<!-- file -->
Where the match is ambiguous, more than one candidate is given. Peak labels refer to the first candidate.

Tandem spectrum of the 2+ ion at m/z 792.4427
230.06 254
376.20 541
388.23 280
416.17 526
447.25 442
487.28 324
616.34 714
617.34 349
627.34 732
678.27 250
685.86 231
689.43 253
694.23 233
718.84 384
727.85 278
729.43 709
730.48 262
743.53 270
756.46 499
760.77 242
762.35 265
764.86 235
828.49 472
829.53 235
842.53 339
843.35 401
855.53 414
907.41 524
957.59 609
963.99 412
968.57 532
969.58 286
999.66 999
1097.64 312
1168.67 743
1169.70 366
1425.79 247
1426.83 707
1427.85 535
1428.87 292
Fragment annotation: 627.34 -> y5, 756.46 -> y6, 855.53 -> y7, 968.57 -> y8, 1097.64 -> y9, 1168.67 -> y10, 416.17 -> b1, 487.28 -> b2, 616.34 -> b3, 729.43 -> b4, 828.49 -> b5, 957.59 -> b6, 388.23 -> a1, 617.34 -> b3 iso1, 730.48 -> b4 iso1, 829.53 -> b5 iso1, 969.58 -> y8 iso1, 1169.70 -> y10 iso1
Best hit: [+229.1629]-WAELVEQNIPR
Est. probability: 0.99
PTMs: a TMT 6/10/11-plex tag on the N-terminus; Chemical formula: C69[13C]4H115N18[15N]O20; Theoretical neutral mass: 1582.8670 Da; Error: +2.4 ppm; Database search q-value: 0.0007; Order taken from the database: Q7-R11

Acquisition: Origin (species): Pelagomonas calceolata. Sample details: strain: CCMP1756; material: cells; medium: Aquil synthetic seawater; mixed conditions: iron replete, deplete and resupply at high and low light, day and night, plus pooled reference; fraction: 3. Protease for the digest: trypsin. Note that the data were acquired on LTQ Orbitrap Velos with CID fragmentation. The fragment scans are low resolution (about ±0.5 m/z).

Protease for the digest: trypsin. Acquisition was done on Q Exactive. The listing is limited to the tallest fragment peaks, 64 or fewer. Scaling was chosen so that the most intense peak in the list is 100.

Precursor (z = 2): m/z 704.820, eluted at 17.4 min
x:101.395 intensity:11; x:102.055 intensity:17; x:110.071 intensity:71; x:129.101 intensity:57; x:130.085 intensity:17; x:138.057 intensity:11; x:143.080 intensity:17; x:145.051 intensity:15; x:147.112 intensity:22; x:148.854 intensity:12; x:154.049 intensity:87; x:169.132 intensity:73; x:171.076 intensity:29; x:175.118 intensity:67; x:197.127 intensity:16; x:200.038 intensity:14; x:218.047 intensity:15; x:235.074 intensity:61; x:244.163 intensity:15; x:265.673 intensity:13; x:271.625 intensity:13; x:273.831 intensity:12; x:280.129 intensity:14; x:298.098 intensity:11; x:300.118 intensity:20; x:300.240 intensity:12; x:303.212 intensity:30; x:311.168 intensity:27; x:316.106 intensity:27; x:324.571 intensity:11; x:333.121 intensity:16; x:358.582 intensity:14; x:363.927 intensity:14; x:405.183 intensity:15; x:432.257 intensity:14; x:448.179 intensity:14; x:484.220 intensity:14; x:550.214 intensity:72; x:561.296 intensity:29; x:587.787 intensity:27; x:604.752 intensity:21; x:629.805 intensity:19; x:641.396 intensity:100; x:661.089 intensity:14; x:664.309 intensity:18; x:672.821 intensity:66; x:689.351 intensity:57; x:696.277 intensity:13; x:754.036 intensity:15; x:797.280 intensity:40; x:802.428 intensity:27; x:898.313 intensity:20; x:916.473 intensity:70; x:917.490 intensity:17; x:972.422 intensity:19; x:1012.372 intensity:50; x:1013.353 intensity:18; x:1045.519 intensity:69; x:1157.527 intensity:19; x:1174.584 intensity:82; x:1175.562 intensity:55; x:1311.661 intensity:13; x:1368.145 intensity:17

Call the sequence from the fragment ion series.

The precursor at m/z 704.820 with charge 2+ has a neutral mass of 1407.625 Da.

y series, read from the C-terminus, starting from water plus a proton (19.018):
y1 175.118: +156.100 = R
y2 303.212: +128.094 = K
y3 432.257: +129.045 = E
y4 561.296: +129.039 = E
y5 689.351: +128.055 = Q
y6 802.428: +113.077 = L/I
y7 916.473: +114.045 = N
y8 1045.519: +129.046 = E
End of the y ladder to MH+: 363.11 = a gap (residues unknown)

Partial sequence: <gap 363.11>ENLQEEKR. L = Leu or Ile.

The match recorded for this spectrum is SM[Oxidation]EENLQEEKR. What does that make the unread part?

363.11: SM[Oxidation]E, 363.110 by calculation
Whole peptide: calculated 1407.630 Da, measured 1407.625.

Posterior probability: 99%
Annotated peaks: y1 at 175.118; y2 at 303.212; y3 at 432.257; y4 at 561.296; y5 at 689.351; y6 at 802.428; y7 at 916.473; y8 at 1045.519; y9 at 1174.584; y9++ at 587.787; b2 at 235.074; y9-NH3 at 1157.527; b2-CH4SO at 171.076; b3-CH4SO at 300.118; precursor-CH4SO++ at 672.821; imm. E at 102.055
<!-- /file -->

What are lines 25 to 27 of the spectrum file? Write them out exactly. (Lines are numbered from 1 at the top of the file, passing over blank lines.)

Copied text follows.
828.49 472
829.53 235
842.53 339